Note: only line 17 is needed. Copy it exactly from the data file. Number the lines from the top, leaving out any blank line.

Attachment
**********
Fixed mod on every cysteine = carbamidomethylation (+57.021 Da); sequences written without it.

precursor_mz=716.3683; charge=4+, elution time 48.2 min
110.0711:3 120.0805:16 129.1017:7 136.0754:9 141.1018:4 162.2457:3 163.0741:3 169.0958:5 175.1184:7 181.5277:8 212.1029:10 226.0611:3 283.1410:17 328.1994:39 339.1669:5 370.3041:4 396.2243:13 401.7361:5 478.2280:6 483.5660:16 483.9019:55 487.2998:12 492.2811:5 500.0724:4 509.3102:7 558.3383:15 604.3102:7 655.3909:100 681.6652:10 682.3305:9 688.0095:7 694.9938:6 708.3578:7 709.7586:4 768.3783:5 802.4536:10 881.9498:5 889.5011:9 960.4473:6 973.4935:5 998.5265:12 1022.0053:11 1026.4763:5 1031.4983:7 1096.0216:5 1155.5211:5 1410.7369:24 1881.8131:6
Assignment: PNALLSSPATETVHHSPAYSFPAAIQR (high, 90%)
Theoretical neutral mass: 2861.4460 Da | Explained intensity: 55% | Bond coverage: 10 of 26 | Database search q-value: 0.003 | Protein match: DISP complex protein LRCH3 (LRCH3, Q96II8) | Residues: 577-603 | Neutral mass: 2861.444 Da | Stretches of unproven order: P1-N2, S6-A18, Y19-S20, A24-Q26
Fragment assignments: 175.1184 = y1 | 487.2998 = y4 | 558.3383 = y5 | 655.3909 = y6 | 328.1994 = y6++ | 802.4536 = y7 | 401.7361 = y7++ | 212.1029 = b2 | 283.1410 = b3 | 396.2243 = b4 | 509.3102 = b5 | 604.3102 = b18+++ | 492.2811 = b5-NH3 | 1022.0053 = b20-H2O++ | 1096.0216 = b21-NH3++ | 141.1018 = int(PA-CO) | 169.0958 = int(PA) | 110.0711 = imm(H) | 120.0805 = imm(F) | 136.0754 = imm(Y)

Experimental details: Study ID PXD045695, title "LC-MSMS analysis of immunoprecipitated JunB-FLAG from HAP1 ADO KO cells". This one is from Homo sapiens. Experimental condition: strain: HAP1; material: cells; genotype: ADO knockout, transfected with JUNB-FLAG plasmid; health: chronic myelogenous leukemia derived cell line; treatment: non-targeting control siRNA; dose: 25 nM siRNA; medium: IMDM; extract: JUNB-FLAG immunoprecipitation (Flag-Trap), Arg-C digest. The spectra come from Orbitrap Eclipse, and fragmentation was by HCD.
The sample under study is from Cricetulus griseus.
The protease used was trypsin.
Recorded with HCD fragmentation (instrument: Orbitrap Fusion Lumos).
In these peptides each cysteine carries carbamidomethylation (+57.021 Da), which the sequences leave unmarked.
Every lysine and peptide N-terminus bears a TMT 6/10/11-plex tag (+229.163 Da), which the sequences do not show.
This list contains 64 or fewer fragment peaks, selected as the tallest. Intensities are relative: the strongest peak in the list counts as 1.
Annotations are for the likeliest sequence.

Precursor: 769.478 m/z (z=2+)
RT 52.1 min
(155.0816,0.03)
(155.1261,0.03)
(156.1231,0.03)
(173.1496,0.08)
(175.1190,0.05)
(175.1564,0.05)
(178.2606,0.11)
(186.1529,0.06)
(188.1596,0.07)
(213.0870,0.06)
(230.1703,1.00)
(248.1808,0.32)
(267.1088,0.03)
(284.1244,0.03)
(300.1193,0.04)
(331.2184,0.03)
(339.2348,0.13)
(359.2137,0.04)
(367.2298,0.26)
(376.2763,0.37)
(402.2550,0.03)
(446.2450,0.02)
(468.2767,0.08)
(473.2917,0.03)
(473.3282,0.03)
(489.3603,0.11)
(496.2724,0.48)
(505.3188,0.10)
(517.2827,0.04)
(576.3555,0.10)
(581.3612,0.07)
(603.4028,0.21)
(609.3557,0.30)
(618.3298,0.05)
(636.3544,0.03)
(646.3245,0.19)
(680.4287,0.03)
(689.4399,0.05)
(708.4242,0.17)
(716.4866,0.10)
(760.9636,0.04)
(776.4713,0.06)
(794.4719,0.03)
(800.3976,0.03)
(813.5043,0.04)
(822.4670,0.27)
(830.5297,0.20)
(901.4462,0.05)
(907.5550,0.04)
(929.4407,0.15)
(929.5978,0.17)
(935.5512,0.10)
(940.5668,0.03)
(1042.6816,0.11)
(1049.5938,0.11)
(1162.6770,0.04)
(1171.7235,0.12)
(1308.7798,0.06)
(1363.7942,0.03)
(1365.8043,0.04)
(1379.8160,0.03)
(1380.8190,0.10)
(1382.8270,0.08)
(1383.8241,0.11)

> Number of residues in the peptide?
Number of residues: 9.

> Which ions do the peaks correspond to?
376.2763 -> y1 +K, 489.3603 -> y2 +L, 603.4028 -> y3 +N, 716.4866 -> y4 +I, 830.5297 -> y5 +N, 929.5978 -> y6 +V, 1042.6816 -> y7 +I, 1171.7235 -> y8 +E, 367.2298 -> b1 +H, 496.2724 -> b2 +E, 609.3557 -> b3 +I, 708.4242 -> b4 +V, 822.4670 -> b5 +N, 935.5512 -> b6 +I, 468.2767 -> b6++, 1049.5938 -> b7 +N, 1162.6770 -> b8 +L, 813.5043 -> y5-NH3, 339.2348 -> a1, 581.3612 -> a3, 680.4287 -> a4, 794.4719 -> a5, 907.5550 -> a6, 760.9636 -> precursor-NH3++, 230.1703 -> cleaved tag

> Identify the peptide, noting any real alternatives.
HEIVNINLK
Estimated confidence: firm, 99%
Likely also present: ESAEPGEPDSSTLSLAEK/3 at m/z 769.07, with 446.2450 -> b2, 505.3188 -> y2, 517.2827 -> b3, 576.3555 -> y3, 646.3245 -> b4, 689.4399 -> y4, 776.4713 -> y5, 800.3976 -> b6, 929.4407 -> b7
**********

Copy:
(155.0816,0.03)